Drake’s creativity was boundless. In addition to the countless Country hits for which he is known, he pioneered the use of the steel guitar in Rock and Pop, performing on recordings by Buddy Holly, The Everly Brothers, Carl Perkins, Elvis, Perry Como, Neil Young and Joan Baez. He also played on Bob Dylan’s JOHN WESLEY HARDING, NASHVILLE SKYLINE and SELF PORTRAIT albums and on George Harrison's, ALL THINGS MUST PASS. During the Harrison sessions, Drake met Peter Frampton, who recalls their introduction at Abbey Road Studios. “We instantly hit it off. I was in awe of his playing … I’ll never forget when he set up his talk box and the pedal steel started singing to us all. Pete was a lovely man and a wonderful player. I miss him always.”

As a record producer, Pete helmed projects on The Oak Ridge Boys, Melba Montgomery, BJ Thomas (earning SESAC and Dove Awards), Ringo Starr, Slim Whitman, Tommy James, Bobby Vinton and others.

Duane Allen, The Oak Ridge Boys
“We recorded ‘Heaven Bound’ over 45 years ago with Pete producing, and we still do it in our show. I loved working with Pete. He was a wonderful man.”

Melba Montgomery notes that “Pete produced and played on my first solo #1, “No Charge,” back in 1974. We continued to record together for six years. Pete had a great personality, was easy to work with and always got the best out of me in the studio.”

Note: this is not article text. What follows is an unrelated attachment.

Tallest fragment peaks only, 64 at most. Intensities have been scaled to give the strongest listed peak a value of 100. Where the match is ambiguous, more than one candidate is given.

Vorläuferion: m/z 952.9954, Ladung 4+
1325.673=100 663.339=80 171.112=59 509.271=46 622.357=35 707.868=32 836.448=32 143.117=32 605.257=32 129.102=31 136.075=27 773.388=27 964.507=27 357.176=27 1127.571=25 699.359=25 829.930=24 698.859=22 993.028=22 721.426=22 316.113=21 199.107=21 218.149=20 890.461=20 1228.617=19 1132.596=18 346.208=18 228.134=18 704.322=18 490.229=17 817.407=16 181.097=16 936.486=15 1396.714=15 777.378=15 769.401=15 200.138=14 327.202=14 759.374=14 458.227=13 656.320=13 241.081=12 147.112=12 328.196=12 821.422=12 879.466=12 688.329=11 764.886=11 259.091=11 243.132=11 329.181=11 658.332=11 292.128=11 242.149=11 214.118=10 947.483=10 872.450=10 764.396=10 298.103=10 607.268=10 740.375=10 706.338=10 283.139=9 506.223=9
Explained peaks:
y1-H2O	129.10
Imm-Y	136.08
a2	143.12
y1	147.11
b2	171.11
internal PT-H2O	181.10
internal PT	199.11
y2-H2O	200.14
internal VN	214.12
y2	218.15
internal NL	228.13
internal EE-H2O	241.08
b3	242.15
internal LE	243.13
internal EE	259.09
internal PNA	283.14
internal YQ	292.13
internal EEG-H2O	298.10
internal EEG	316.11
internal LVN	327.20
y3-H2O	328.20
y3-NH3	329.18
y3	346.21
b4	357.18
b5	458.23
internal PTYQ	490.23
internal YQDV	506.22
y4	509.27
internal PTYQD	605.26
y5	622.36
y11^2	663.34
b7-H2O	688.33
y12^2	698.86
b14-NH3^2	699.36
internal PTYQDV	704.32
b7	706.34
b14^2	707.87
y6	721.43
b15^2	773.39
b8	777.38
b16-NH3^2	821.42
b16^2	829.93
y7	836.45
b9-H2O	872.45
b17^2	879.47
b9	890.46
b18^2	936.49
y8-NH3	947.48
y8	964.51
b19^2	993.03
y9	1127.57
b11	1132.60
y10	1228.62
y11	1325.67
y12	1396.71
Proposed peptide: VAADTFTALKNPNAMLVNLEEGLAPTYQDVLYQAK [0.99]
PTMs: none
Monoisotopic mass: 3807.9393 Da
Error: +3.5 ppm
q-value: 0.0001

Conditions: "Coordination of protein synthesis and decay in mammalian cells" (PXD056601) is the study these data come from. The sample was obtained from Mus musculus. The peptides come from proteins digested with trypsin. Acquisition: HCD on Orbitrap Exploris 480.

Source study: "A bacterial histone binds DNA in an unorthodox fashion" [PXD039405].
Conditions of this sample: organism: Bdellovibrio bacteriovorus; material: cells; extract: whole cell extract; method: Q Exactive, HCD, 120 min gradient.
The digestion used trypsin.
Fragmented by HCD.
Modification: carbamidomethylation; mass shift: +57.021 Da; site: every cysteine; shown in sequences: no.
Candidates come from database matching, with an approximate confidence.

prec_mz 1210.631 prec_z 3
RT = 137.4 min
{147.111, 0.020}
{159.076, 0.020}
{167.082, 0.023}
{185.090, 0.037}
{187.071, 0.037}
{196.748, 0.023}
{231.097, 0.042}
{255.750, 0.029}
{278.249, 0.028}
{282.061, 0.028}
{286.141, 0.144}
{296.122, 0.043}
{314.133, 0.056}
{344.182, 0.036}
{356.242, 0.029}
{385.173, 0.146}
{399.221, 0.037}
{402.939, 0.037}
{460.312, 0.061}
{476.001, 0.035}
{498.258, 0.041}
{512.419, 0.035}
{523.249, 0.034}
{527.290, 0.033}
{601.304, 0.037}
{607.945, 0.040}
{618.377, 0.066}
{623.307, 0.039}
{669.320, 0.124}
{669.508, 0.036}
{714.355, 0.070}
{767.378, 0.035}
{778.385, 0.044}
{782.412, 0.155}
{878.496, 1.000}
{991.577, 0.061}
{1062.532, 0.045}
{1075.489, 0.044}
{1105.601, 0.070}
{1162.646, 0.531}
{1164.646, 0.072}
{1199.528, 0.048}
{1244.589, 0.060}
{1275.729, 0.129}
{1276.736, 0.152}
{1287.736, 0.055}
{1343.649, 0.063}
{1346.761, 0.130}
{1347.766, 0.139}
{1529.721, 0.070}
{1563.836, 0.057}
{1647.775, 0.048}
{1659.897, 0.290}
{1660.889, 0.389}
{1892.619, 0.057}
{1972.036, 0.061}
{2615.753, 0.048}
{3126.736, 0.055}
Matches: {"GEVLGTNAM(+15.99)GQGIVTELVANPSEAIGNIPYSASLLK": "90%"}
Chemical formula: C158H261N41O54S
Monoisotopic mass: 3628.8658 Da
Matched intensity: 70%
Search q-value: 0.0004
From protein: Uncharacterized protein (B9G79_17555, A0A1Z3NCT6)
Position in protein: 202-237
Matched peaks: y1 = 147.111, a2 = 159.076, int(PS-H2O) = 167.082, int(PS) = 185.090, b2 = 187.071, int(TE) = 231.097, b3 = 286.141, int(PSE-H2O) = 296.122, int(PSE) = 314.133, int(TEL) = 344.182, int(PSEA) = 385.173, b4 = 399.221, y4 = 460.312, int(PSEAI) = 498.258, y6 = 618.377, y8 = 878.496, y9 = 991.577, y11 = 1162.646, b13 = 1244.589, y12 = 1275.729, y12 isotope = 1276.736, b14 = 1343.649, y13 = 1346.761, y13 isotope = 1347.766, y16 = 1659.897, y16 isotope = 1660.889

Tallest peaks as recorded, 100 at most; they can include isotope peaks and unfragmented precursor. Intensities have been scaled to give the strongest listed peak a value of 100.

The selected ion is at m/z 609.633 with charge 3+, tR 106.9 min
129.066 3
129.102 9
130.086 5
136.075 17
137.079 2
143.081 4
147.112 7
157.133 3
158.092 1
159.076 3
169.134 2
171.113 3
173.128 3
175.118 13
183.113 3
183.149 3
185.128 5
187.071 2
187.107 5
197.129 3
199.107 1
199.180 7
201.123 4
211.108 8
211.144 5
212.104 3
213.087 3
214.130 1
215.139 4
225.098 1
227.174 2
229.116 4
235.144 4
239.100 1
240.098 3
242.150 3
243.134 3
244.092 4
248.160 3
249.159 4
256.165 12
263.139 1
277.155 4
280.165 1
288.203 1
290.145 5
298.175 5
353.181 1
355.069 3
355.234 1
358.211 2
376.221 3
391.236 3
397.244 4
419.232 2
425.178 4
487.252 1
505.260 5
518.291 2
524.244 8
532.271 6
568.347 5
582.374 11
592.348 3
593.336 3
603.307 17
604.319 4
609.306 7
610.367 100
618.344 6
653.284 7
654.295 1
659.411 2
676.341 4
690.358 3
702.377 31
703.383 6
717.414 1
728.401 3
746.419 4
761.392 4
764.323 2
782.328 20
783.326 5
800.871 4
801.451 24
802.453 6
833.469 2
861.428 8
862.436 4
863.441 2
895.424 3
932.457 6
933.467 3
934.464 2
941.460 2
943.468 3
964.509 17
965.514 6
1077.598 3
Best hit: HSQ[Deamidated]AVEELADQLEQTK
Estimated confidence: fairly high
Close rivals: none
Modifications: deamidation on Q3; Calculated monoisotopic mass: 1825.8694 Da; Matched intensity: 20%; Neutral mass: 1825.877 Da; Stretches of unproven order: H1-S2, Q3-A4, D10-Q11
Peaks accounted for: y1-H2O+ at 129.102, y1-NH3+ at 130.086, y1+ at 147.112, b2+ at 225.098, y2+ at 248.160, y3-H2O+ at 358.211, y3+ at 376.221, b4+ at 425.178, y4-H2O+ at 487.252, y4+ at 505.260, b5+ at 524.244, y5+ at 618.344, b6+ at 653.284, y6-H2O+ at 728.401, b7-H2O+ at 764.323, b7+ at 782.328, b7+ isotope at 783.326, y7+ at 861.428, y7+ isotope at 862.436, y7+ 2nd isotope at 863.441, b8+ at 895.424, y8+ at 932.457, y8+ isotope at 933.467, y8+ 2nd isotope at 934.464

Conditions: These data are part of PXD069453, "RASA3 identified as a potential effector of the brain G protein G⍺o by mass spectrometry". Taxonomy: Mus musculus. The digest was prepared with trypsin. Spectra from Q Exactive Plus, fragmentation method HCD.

In addition to steady session work in the early 1960s, Pete partnered with Tommy Hill, Jerry Shook, Ralph Davis, Jack Drake, and Ralph Emery to form Window Music Publishing and Tomake Music. The first writers he signed were Ed Bruce and Bill and Dottie West. Success came in Window Music’s first year when “Is This Me,” (Jim Reeves), written by Bill and Dottie West, became the company’s first #1 record. Additional hits included “Just Get Up and Close the Door” (Johnny Rodriquez), “Would You Lay With Me In A Field of Stone” (Tanya Tucker) “Every Time Two Fools Collide” (Kenny Rogers and Dottie West) and “If Drinkin' Don't Kill Me” (George Jones). Pete is credited with helping to develop the writing careers of David Allan Coe, Frank Dycus, Rory Bourke, Linda Hargrove, Jeff Tweel, Sonny Throckmorton, Pam Rose, Mary Ann Kennedy, Rick Beresford and many more.

By the late 1960s, Pete was booked on three sessions a day and was producing several acts. He formed First Generation Records in the mid-70s and signed Ernest Tubb. The boutique label released numerous projects by Grand Ole Opry stars and is still active today. Pete’s contributions to publishing continue to grow as his widow, Rose Drake, tirelessly works a large catalogue that includes undiscovered gems by Dottie West, Ed Bruce, Bourke, Hargrove, Tweel, Rose, Kennedy and Beresford. “We worked together 24/7 for over 22 years,” Rose reflects. “We lived and breathed the music business, and I’m honored to keep carrying that torch.”

A true impresario, Pete also enjoyed success as a solo recording artist, with albums released on Starday, Smash (a division of Mercury) and Word Records. It was here that he made famous the “talking steel guitar” technique that became one of his many signature sounds.

On May 1, the Country Music Hall of Fame will honor Pete as he makes history as the first steel guitarist inducted.

Learn more about Pete at http://www.petedrake.net/. For additional anecdotes, click HERE.

MARTHA Elizabeth MOORE